Death - What does the Bible say about it?
According to the Bible, death is not the end of life but the separation of the soul from the body. Scripture clearly speaks of both eternal life with God in heaven and eternal separation from God in hell.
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Death is the result of sin. Romans 6:23 directly states, "For the wages of sin is death." Every person dies physically, because all have sinned (Romans 5:12). Following death is a time of reckoning: "it is appointed for man to die once, and after that comes judgment" (Hebrews 9:27). Thus, there is no reincarnation as taught in Eastern religions. Death entered the world with Adam's sin (Romans 5:12), as shown in the fact that Adam died (Genesis 5:5).
Even Jesus endured physical death (Matthew 27:50), making Him like all other humans. The difference was that Jesus had no sin and therefore did not deserve death. Jesus defeated death through His resurrection on the third day, proving Himself to be the Savior (1 Corinthians 15:3-11). Because of Christ's work, death has been defeated, and the Christian can ask, "O death, where is your victory? O death, where is your sting?" (1 Corinthians 15:55).
The Bible also speaks of spiritual death, the state of being separated from God. People can be alive physically yet dead spiritually. The solution to spiritual death is to be born again. Jesus spoke of the necessity of the new birth in John 3 and offered eternal life to those who believe: "God so loved the world, that he gave his only Son, that whoever believes in him should not perish but have eternal life" (John 3:16).
Those who trust Christ for salvation have been set free "from the law of sin and death" (Romans 8:2). Death has been defeated in the life of the believer. The Christian lives in confident anticipation of eternal life: "We know that we have passed out of death into life" (1 John 3:14).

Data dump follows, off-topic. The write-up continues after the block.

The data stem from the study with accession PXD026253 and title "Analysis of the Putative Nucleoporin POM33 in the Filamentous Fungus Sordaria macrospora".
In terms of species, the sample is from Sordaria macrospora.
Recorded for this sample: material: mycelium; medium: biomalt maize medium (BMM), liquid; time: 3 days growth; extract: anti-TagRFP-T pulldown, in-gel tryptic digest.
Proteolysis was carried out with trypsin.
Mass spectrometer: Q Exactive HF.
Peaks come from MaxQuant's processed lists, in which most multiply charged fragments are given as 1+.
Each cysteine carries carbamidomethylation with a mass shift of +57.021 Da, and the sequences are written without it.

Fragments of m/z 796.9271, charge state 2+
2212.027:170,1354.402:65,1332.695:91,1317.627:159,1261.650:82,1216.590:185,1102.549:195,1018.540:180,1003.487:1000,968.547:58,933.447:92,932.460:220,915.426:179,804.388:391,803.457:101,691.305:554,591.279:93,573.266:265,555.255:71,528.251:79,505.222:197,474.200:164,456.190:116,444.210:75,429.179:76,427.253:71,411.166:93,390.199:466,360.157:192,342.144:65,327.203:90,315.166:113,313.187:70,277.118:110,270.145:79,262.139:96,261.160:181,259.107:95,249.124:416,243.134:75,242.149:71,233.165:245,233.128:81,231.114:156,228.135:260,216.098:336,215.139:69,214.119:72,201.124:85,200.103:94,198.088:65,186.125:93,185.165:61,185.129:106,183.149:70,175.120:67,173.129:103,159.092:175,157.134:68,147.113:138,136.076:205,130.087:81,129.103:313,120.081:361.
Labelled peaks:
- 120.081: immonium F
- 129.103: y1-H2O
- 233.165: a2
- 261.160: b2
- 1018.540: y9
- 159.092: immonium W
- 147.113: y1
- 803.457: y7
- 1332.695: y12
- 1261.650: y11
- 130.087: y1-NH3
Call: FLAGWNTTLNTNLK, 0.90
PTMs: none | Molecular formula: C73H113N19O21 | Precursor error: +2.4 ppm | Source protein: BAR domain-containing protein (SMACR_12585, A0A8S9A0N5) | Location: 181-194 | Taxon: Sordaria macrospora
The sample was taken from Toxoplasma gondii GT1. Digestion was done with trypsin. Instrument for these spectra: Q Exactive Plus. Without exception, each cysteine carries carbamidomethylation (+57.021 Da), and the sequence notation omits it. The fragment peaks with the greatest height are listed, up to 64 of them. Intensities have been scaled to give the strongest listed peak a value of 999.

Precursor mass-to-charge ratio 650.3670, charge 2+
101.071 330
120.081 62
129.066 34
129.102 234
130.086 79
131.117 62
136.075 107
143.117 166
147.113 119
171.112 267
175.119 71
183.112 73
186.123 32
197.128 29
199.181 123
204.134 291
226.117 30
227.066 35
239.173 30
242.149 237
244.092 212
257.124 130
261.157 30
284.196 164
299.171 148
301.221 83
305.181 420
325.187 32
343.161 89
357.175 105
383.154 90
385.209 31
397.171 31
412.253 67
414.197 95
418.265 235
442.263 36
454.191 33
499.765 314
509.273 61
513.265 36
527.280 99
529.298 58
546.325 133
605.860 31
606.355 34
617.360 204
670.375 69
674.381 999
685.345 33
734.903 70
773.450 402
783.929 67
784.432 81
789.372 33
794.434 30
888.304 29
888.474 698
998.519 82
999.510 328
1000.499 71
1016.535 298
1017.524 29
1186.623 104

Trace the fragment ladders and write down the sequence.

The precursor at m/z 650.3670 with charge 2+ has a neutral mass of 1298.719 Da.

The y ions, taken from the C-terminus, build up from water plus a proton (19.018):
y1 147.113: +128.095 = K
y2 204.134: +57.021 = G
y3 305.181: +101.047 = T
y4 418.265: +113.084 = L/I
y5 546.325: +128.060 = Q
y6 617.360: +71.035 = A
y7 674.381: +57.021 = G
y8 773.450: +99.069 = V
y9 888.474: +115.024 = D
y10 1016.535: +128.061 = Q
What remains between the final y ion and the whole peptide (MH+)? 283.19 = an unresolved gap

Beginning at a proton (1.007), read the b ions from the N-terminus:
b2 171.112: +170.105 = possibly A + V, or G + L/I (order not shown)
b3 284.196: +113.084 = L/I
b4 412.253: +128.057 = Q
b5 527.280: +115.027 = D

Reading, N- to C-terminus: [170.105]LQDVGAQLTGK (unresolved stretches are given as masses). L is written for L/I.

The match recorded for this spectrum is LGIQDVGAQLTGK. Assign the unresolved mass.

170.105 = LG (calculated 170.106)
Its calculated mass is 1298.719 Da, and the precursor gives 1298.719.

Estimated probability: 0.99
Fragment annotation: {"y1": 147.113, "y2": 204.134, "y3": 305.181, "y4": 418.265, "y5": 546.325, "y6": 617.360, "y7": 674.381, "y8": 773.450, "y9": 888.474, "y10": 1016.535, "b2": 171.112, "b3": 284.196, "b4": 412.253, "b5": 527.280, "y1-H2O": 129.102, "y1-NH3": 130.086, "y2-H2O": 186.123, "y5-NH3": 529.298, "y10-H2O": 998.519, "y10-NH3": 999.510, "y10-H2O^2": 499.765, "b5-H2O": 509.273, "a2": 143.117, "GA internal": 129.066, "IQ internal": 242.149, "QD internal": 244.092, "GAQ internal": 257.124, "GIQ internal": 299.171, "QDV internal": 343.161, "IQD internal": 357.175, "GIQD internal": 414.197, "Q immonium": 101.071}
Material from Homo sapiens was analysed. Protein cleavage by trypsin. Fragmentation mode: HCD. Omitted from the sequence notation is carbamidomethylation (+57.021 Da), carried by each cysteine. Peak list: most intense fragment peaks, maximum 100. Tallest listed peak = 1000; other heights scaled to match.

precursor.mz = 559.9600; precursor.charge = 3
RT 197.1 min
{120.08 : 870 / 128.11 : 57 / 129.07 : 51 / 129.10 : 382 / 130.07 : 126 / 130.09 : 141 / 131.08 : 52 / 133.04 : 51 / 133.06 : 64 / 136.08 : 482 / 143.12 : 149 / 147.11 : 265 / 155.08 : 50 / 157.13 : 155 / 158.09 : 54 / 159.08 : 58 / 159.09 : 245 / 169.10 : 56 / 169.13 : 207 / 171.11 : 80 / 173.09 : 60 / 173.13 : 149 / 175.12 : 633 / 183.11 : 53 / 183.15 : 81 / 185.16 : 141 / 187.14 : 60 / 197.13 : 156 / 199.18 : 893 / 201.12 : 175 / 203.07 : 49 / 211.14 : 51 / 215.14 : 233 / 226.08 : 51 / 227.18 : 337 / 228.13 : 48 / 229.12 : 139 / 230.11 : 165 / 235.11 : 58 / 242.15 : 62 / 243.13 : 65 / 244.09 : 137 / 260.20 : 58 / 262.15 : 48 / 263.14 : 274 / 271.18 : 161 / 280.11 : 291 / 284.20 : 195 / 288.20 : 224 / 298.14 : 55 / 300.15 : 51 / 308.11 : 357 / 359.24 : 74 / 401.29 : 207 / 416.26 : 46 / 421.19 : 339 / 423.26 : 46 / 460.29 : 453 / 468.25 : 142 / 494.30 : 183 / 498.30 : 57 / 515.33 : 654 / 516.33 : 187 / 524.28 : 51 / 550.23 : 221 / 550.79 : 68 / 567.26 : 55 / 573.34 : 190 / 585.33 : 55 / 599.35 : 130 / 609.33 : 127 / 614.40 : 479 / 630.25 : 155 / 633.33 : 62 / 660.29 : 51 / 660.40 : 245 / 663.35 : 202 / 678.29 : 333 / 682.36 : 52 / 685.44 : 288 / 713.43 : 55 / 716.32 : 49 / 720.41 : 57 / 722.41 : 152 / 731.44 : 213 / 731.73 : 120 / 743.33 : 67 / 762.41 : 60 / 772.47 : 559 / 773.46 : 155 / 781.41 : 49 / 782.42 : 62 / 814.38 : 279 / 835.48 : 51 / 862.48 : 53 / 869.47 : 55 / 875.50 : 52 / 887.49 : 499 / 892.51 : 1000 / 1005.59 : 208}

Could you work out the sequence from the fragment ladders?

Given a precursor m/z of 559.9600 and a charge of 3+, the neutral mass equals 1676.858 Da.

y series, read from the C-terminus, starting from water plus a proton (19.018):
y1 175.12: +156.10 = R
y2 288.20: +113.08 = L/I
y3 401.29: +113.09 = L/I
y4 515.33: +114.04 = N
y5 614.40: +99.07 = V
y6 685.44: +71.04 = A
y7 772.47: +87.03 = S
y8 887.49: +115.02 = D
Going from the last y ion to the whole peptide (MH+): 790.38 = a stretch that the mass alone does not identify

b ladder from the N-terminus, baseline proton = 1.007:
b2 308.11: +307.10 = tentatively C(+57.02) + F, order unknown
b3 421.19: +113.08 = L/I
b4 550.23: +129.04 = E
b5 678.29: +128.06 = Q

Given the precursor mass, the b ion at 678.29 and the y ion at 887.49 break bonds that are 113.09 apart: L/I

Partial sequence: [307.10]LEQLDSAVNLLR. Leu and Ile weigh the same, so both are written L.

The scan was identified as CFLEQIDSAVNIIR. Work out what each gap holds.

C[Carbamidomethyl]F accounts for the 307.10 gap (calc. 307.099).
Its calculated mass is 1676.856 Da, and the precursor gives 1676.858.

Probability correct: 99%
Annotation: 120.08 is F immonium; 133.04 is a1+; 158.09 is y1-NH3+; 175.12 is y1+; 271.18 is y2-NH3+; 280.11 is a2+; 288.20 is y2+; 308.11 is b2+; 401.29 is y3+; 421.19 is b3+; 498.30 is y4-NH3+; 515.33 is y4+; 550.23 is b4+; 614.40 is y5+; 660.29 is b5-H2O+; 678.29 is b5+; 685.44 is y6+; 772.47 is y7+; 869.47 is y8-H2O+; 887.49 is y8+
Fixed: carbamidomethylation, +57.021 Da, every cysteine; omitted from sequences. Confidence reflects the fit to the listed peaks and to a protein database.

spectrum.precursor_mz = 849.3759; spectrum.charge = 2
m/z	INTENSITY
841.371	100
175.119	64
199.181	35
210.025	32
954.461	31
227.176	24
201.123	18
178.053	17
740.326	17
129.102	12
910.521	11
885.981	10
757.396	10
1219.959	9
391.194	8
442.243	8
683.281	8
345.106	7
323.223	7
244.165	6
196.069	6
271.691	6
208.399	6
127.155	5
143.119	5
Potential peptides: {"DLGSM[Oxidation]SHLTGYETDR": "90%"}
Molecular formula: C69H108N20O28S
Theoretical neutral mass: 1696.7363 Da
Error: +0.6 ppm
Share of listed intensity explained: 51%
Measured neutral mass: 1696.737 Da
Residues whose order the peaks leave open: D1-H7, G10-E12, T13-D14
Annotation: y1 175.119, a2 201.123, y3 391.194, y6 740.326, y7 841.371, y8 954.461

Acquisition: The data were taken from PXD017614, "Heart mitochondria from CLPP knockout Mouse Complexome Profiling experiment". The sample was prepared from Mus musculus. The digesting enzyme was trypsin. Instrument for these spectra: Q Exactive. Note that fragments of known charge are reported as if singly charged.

So, our gracious God has exchanged our spiritual death for eternal life. Romans 6:13 says, "present yourselves to God as those who have been brought from death to life, and your members to God as instruments for righteousness."
The New Testament often refers to the believer's death as "sleep." For this reason, early Christians called their burial places "cemeteries" (Greek koimeteria) which literally meant "dormitories" or "sleeping places." First Thessalonians 5:9-10 teaches, "For God has not destined us for wrath, but to obtain salvation through our Lord Jesus Christ, who died for us so that whether we are awake or asleep we might live with him" (see also 1 Corinthians 15:51). Christ has defeated death, and so Christians "sleep" upon the end of this life. They truly "rest in peace."
While a believer's body is in the grave, awaiting resurrection, his spirit is in the presence of the Lord (2 Corinthians 5:8). An unbeliever, on the other hand, dies twice: at physical death, his body is interred, and what follows is an eternal separation from God, called "the second death" in Revelation 21:8. How different from the eternal destiny of those in Christ! Philippians 3:20-21 says, "our citizenship is in heaven, and from it we await a Savior, the Lord Jesus Christ, who will transform our lowly body to be like his glorious body."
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